Four Reasons to Tune In to Dish Network
The shares could get a nice bump up in early trading.
Asian stocks rose overnight. The Hang Seng and the Nikkei were up 2.17% and 0.45%, respectively. European stocks advanced this morning as well. And here in the US, we're currently trading higher.
Here's what I'm focused on this first day of March.
Dish Network (DISH):
The Colorado-based company was out with its fourth-quarter numbers -- did you happen to tune in? It earned $0.40, which was a hefty $0.07 better than the estimate I'm seeing. It beat on the top line, too.
1. Clearly it was a good quarter on the top and bottom line, and it was nice to see the subscriber numbers get a goose, too. I think the shares get a nice bump up in early trading along with the broader market.
2. Back in May I said the stock would be more fairly valued at $20, which is essentially where we are right now. (See Ticker Shock: Three Reasons Why Dish Network's Stock Could Get Good Reception.) So has my view changed you ask? Frankly, I'm not as excited as I was when the shares were in the mid-teens, but I do like the shares at this level and think that the stock could still head into the mid-$20s.
3. We could see the sell-side ratcheting up their estimates on the days ahead, too. If I'm correct, that could give the shares another goose.
4. Insiders have been kind of quiet lately. I think a little activity here on the buy side of the ledger in the New Year could do a lot for investor morale.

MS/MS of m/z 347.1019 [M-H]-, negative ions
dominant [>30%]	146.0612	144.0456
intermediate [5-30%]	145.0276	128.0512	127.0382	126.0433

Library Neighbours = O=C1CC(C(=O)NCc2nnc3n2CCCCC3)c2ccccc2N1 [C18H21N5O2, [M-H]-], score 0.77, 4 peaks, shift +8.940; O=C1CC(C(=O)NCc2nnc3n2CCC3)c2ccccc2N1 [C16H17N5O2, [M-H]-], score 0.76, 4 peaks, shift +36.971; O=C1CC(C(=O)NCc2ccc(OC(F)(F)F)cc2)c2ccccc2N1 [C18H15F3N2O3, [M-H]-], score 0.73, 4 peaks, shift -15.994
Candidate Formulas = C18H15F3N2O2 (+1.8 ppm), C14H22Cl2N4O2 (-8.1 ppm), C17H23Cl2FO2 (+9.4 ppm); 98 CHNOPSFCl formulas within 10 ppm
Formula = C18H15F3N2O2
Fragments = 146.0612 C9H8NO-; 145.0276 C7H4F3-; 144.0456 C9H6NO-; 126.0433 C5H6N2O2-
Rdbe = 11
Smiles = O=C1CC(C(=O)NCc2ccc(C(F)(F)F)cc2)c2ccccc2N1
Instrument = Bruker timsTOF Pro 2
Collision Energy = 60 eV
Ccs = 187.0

Abercrombie & Fitch (ANF):
Justin Sharon reports this morning in Upgrades & Downgrades: Split Decision on Abercrombie, that Brean Murray lopped its rating to Sell.
My two cents:
1. If you read my articles on a daily basis then you know I've been a bear on the retailer for quite a while now -- and nothing's changed.
2. Although Justin Sharon also points out that Cowen upped the chain to Neutral, I think the downgrade is what traders will be focused on, and that the shares will take a hit as a result.
3. What would it take to get Abercrombie back in my good graces? Based upon the earnings outlook, I'd like to see the company continue to thump estimates, and frankly, a stock price in the mid-$20s wouldn't hurt. It's just way too pricey right now.
Whole Foods (WFMI):
UBS upped its rating to Neutral.
I realize with the economy coming back that healthy eaters are going to be more willing to drop heavy coin at Whole Foods and similar stores. But at 28.6 times this year's estimate the stock is hardly a good deal, and I'm not prepared to toss it down my gullet. I'd be much more interested on a pullback to the lower $20s, but all things considered I'd much rather have a bite of Walmart (WMT), or even Kroger (KR). Both chains carry their share of healthy foods, and both seem like they'd be more attractive (and perhaps convenient) to frugal consumers in this still-queasy economic environment.
Pepsi Co. (PEP):
The world-famous cola company came out and reiterated its 2010 guidance. Specifically, in the release it said: "PepsiCo reiterated previous guidance that it expects to achieve 11 percent to 13 percent core constant currency EPS growth in 2010. It also said it expects to achieve low-double-digit core constant currency EPS growth in 2011 and 2012."
That would be an impressive growth rate for a company of this size and maturity. I also sense this is something the investment community wanted to hear after the bottler acquisitions. But even beyond that, with families of all socioeconomic standings starting to eat out more, I think it will play right into Pepsi's sticky little hands. Keep in mind that it not only sells soft drinks, but Fritos and a number of other products that are likely to get gobbled up in volume as folks dine out more in the months to come.
Have a great day!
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